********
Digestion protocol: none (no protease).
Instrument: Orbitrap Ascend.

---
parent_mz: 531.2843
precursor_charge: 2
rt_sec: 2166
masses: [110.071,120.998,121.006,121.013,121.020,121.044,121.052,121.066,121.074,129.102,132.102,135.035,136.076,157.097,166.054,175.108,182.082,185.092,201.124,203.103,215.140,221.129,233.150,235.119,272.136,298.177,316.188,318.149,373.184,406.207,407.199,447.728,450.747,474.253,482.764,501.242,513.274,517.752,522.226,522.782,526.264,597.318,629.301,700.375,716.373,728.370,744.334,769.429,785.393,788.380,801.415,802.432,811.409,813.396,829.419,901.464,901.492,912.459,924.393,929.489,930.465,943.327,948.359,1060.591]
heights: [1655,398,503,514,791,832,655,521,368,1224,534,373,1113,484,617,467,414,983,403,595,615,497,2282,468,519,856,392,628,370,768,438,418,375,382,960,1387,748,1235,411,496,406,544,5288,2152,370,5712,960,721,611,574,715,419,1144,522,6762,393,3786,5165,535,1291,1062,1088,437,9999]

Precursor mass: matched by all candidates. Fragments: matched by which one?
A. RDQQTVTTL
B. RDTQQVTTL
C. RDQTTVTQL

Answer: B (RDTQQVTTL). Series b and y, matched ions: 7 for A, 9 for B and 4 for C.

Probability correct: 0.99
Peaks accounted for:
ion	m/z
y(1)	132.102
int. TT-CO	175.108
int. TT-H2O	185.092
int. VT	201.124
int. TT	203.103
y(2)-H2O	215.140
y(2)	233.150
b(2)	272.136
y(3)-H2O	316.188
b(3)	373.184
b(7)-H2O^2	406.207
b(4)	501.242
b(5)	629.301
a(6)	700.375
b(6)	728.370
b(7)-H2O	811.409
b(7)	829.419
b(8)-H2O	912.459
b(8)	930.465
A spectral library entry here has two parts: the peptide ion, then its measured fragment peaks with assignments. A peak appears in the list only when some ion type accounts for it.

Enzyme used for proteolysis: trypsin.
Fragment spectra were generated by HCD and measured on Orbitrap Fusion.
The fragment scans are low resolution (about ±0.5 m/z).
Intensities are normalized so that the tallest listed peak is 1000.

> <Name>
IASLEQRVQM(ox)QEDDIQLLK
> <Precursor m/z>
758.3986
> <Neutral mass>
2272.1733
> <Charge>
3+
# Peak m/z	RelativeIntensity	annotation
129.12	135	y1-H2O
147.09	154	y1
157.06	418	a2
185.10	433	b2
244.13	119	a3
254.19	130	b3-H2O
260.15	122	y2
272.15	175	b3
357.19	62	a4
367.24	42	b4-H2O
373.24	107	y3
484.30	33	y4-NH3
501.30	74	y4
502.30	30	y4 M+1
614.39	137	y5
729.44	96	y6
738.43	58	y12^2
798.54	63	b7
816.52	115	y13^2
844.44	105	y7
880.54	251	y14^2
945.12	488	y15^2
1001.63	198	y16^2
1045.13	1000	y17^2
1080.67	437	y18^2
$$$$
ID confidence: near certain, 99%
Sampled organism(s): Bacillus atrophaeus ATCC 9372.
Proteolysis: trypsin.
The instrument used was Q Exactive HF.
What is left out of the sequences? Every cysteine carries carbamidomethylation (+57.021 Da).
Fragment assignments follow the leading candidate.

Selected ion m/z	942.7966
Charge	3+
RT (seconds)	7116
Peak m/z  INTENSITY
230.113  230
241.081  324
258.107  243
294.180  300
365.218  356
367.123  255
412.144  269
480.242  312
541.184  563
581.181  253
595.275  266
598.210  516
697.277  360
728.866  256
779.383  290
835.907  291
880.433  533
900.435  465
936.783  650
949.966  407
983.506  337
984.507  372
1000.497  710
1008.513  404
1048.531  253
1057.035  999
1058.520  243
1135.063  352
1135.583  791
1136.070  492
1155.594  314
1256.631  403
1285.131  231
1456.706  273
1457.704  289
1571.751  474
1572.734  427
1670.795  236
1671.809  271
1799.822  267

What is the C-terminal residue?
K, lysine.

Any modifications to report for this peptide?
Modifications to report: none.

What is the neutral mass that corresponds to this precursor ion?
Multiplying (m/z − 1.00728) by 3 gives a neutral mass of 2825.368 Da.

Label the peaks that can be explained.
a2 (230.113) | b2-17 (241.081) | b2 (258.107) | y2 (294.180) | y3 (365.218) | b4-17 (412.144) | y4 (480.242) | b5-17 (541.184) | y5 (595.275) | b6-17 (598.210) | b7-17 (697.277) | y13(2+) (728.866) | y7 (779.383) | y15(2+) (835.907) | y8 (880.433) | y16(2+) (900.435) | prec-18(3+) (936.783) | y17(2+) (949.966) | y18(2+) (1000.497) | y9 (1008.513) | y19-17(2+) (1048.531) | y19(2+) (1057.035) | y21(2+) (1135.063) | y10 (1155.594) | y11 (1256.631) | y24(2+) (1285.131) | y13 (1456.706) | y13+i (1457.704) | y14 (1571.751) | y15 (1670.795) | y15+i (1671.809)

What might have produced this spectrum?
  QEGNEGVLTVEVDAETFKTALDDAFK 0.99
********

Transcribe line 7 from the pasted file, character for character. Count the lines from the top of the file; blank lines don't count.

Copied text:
masses: [110.071,120.998,121.006,121.013,121.020,121.044,121.052,121.066,121.074,129.102,132.102,135.035,136.076,157.097,166.054,175.108,182.082,185.092,201.124,203.103,215.140,221.129,233.150,235.119,272.136,298.177,316.188,318.149,373.184,406.207,407.199,447.728,450.747,474.253,482.764,501.242,513.274,517.752,522.226,522.782,526.264,597.318,629.301,700.375,716.373,728.370,744.334,769.429,785.393,788.380,801.415,802.432,811.409,813.396,829.419,901.464,901.492,912.459,924.393,929.489,930.465,943.327,948.359,1060.591]